Whether it's Bloomberg's crime stats that downgrade felonies to misdemeanors and misdemeanors to lost property or the BloomKlein test score miracle that wasn't or the unemployment rate which consistently undercounts the employment problem, so much of the data used by the media and the political establishment is just bullshit.
Today, the Wall Street Journal reveals that the National Association of Realtors has been phonying up the home sales data (surprise, surprise!):
The housing crash may have been more severe than initial estimates have shown.
The National Association of Realtors, which produces a widely watched monthly estimate of sales of previously owned homes, is examining the possibility that it over-counted U.S. home sales dating back as far as 2007.
The group reported that there were 4.9 million sales of previously owned homes in 2010, down 5.7% from 5.2 million in 2009. But CoreLogic, a real-estate analytics firm based in Santa Ana, Calif., counted just 3.3 million homes sales last year, a drop of 10.8% from 3.7 million in 2009. CoreLogic says NAR could have overstated home sales by as much as 20%.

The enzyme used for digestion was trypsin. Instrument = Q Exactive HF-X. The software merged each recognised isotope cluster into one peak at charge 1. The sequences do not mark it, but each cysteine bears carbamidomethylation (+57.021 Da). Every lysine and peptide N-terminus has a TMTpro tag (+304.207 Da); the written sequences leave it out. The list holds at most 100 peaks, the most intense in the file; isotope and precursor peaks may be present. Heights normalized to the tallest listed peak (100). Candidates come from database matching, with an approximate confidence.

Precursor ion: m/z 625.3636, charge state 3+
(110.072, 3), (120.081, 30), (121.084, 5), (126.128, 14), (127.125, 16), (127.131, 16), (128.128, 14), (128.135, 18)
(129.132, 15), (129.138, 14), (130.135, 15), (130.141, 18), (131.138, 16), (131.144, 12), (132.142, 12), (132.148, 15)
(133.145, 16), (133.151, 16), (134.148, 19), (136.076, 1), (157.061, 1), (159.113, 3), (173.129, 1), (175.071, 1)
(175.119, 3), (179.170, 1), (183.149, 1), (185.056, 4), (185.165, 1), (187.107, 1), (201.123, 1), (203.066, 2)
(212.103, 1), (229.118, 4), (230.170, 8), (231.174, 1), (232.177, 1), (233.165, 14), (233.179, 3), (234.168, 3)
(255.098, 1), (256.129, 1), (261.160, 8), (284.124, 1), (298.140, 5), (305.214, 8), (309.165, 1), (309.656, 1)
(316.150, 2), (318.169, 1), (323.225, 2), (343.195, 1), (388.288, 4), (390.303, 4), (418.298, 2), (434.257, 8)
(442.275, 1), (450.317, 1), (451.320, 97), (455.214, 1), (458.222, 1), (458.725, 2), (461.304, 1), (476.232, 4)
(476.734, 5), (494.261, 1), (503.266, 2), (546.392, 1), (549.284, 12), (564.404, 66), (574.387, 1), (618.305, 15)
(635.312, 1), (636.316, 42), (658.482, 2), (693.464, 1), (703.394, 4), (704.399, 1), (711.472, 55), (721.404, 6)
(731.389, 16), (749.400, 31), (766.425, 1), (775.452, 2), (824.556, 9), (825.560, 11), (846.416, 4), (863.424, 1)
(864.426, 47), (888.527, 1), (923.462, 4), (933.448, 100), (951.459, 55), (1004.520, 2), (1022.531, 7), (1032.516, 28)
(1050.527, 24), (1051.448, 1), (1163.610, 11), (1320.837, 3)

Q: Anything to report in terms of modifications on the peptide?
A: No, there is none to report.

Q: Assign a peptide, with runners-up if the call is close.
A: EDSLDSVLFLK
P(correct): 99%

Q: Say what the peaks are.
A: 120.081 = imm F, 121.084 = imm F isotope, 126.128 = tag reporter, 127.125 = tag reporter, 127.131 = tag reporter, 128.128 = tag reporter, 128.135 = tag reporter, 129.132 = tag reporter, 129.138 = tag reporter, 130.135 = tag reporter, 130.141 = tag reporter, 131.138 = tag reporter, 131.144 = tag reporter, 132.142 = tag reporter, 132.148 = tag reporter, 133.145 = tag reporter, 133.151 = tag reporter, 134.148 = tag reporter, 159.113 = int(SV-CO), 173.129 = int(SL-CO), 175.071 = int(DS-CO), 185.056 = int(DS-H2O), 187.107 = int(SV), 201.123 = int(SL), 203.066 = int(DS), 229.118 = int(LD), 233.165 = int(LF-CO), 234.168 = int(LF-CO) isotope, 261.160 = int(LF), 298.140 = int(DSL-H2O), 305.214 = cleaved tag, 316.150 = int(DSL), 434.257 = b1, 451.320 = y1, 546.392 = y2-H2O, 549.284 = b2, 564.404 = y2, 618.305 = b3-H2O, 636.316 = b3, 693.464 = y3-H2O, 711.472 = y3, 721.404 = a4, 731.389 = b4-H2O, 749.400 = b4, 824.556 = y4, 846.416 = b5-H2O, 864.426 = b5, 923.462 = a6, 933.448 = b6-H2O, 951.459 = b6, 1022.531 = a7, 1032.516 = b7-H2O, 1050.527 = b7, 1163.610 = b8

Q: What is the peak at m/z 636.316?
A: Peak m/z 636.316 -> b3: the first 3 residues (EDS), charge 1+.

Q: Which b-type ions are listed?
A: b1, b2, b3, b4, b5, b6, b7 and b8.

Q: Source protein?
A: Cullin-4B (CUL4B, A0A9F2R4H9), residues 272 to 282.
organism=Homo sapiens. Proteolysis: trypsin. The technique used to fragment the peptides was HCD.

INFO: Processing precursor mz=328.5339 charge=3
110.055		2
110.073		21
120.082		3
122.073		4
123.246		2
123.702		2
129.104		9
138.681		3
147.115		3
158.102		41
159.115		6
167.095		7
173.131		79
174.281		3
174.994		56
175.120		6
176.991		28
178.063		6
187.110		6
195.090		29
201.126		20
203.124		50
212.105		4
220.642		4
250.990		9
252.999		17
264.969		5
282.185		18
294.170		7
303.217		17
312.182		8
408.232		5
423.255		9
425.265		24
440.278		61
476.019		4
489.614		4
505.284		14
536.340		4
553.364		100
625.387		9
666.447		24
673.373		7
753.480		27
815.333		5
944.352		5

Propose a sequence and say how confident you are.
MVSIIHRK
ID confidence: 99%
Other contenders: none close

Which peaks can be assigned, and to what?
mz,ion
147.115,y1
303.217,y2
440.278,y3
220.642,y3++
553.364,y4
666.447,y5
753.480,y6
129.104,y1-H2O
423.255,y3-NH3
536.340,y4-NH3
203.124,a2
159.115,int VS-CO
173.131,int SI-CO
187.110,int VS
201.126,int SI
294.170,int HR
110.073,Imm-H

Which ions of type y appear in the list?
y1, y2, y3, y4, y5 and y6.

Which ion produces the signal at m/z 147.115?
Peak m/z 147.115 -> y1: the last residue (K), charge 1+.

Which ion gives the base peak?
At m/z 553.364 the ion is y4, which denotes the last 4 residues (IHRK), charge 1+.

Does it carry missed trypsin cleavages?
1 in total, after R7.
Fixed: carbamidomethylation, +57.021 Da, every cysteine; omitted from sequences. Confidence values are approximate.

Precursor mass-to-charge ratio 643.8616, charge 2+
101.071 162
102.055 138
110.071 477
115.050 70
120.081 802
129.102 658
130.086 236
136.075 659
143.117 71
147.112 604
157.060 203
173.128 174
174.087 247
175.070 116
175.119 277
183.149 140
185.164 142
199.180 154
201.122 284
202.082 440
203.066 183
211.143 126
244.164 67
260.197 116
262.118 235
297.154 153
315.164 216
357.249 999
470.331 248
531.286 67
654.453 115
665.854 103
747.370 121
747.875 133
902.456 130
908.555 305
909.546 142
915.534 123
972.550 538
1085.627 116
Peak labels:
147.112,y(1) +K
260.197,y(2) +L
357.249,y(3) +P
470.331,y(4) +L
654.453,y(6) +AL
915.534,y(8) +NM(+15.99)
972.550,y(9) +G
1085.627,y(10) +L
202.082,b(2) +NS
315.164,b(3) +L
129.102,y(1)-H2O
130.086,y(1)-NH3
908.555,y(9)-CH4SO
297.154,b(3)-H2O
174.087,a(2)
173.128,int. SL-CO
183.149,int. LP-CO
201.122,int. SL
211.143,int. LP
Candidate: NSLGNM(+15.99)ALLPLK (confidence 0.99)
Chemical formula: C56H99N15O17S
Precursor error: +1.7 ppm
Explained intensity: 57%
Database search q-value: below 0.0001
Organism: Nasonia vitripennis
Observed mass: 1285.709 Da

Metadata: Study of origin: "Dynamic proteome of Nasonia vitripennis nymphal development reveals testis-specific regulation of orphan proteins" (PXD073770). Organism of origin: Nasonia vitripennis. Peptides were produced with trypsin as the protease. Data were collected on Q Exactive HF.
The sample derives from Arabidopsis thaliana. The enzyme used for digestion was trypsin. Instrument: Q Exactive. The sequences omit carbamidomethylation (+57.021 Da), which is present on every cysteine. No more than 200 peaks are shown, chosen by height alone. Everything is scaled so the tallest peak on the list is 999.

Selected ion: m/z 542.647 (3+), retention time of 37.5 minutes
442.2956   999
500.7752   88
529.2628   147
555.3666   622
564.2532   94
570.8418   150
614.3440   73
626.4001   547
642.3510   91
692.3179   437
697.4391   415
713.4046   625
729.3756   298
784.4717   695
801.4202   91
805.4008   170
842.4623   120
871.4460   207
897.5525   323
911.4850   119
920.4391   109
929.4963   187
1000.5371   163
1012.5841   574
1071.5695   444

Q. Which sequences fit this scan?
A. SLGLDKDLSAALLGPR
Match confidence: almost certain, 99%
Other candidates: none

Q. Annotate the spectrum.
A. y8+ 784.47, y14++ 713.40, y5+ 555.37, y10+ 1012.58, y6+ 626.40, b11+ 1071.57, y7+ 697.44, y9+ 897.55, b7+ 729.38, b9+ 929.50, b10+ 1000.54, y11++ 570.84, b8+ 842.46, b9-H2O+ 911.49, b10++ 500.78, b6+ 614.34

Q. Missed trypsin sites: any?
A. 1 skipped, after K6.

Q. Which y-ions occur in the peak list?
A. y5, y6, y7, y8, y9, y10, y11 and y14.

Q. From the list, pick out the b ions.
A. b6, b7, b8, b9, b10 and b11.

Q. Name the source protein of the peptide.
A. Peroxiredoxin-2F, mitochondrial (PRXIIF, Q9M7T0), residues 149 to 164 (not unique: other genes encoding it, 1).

While revisions wouldn't affect reported home-price numbers, they could show that the housing market faces a bigger overhang in inventory, given the weaker demand.
In December, NAR said that it would take 8.1 months to sell some 3.6 million homes listed for sale at the current pace, but the number of months it would take could be even higher if sales are revised down. Any revisions wouldn't have an impact on homeowners, but it could have consequences for the real-estate industry. Downward revisions would show that "this horrific downturn in the housing market has been even more pronounced than what people thought, and people already thought it was pretty bad," said Thomas Lawler, an independent housing economist.
NAR said the data, which are used by economists, investors and the real-estate industry to gauge the health of the housing market, could be revised downward this summer. Lawrence Yun, chief economist at NAR, wasn't specific about whether and by how much the revisions could reduce reported sales, and he raised the possibility that the CoreLogic estimates have understated the number of home sales. "This is a very important issue, and we are looking at it carefully right now," Mr. Yun said.
Barry Ritholtz notes that the overcounting of home sales goes back to 2000, not 2007, and takes a closer look at the problem here.
Accidental miscounting problem or fraud?